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Fetal Diagnosis and Therapy.

English physician John Langdon Down first described Down syndrome in 1862, recognizing it as a distinct type of mental disability, and again in a more widely published report in 1866.[20][117][118] Édouard Séguindescribed it as separate from cretinism in 1844.[21][119] By the 20th century, Down syndrome had become the most recognizable form of mental disability.

In antiquity, many infants with disabilities were either killed or abandoned.[21] A number of historical pieces of art are believed to portray Down syndrome, including pottery from the pre-Columbian Tumaco-La Tolita culture in present-day Colombia and Ecuador,[120] and the 16th-century painting The Adoration of the Christ Child.[121]

In the 20th century, many individuals with Down syndrome were institutionalized, few of the associated medical problems were treated, and most died in infancy or early adult life. With the rise of the eugenics movement, 33 of the then 48 U.S. states and several countries began programs of forced sterilization of individuals with Down syndrome and comparable degrees of disability. Action T4 in Nazi Germany made public policy of a program of systematic involuntary euthanization.[122]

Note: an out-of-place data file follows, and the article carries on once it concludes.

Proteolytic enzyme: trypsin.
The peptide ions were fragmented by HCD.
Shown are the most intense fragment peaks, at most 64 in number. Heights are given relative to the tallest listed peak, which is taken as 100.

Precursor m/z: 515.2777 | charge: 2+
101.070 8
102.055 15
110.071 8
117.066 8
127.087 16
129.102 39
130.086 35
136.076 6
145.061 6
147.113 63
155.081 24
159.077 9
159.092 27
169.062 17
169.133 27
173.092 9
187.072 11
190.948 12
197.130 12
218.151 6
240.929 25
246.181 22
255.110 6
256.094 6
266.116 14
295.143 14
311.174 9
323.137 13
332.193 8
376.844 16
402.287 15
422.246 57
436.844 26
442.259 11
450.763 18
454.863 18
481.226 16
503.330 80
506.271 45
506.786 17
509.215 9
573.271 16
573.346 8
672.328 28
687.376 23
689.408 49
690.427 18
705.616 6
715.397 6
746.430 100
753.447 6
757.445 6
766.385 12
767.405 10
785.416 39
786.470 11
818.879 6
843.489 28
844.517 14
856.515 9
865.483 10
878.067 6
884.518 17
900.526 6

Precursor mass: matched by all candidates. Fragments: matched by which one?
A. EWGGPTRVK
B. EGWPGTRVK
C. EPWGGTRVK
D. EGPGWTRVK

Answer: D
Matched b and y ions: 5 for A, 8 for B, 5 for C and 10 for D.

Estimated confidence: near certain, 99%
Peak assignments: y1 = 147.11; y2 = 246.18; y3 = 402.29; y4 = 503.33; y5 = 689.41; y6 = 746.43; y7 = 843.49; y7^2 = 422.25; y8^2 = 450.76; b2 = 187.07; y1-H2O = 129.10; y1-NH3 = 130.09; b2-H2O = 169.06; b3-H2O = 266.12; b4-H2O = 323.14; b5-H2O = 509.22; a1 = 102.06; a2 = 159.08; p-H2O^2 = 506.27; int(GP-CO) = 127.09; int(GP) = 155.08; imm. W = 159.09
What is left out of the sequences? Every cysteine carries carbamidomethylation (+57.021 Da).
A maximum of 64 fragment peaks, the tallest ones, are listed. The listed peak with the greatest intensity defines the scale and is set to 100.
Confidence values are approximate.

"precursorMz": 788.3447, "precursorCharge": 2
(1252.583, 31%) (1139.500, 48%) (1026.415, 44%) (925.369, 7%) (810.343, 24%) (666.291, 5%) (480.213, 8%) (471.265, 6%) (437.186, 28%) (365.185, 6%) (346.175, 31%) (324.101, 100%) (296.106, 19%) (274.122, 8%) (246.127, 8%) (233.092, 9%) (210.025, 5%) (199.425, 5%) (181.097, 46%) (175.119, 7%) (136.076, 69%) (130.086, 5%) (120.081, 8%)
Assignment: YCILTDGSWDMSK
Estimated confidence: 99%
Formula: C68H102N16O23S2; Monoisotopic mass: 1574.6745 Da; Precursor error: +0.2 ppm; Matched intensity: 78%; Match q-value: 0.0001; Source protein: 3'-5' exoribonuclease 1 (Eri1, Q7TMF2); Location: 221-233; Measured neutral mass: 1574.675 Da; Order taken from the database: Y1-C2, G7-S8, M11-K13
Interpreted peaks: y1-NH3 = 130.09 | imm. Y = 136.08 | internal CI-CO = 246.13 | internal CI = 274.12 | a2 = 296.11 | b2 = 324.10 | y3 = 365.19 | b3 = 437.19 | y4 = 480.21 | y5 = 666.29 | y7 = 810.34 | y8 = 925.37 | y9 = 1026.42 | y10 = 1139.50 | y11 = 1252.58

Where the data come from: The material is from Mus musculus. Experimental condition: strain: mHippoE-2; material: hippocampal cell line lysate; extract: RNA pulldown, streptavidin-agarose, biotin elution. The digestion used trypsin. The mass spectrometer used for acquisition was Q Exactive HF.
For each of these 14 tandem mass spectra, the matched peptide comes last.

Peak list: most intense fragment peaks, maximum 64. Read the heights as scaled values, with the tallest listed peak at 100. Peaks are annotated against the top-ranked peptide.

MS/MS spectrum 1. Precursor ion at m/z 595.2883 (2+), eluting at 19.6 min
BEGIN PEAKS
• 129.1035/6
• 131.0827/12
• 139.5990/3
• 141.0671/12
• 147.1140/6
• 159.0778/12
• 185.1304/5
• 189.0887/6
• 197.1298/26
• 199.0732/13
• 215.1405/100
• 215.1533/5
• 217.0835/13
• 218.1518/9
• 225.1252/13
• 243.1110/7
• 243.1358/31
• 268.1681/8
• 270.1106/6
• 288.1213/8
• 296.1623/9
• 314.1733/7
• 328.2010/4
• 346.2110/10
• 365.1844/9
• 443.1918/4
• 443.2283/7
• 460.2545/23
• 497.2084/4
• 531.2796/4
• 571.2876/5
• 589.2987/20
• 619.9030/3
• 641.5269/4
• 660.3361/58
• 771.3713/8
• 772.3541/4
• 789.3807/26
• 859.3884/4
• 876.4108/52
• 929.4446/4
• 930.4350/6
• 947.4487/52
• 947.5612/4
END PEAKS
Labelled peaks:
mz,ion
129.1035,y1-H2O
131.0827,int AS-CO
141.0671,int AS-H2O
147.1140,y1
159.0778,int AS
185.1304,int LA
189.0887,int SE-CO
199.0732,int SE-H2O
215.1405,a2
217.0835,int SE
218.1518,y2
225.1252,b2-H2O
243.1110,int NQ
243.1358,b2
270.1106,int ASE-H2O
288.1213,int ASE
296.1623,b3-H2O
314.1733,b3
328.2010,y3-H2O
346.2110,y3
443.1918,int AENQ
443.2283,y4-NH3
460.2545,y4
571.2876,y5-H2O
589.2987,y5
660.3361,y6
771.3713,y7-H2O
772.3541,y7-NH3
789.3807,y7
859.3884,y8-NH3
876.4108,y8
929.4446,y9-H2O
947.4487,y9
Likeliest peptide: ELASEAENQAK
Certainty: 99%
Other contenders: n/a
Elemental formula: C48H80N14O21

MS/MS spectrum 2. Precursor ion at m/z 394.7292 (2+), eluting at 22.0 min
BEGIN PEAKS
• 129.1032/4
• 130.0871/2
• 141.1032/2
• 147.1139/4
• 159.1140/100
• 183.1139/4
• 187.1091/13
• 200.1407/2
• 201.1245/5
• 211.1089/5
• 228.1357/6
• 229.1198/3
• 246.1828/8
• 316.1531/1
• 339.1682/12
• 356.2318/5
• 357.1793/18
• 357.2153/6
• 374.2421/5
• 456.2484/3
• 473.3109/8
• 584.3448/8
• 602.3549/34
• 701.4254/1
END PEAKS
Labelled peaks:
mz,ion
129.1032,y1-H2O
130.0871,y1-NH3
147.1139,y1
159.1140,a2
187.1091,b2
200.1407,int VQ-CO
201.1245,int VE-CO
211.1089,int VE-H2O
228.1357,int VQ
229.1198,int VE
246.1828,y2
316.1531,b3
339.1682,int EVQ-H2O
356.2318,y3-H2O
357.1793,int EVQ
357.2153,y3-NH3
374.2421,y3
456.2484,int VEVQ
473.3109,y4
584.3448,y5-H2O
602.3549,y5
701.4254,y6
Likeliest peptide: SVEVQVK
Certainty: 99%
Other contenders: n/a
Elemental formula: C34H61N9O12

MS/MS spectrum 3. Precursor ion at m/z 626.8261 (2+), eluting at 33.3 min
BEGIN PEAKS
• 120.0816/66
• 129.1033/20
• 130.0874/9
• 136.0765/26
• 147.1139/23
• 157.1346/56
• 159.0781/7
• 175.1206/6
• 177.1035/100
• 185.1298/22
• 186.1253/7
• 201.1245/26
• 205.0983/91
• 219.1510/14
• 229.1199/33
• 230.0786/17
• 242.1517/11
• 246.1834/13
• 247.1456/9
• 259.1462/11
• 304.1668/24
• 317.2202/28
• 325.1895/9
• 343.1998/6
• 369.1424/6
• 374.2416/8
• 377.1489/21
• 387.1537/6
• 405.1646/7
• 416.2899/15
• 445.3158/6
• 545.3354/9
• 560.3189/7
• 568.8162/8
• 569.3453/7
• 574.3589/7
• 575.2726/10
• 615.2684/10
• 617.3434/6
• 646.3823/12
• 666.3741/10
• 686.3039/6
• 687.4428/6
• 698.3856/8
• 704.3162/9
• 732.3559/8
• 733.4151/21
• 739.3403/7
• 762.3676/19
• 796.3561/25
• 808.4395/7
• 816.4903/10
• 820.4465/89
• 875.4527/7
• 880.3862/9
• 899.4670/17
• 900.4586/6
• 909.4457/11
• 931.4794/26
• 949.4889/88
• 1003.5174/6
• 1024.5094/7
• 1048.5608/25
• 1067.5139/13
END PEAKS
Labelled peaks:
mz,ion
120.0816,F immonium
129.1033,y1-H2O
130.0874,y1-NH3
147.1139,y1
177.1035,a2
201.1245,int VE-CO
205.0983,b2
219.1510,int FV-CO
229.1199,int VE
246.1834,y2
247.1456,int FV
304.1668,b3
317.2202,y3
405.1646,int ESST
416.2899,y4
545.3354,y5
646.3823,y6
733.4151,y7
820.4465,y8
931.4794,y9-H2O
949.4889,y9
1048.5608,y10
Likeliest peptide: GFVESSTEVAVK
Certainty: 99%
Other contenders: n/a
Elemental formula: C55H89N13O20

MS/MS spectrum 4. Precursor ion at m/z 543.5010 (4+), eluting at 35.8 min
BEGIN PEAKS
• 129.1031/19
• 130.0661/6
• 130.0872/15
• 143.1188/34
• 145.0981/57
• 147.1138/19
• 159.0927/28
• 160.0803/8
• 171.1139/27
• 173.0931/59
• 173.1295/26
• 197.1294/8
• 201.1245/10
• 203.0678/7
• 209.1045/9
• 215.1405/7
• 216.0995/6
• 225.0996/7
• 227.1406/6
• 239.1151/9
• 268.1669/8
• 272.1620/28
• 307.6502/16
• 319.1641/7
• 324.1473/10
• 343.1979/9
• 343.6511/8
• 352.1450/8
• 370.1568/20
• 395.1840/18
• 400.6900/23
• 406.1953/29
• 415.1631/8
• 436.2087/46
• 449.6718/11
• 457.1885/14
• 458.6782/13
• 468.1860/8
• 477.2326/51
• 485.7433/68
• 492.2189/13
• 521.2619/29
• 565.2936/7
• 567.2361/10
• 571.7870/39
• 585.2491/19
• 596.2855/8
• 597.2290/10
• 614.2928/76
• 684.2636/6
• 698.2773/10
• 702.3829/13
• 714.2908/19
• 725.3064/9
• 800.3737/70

With the discovery of karyotype techniques in the 1950s, it became possible to identify abnormalities of chromosomal number or shape.[119] In 1959, Jérôme Lejeune reported the discovery that Down syndrome resulted from an extra chromosome.[20]However, Lejeune’s claim to the discovery has been disputed,[123] and in 2014, the Scientific Council of the French Federation of Human Genetics unanimously awarded its Grand Prize to his colleague Marthe Gautier for her role in this discovery.[124]The discovery was in the laboratory of Raymond Turpin at the Hôpital Trousseau in Paris, France.[125] Jérôme Lejeune and Marthe Gautier were both his students.[126]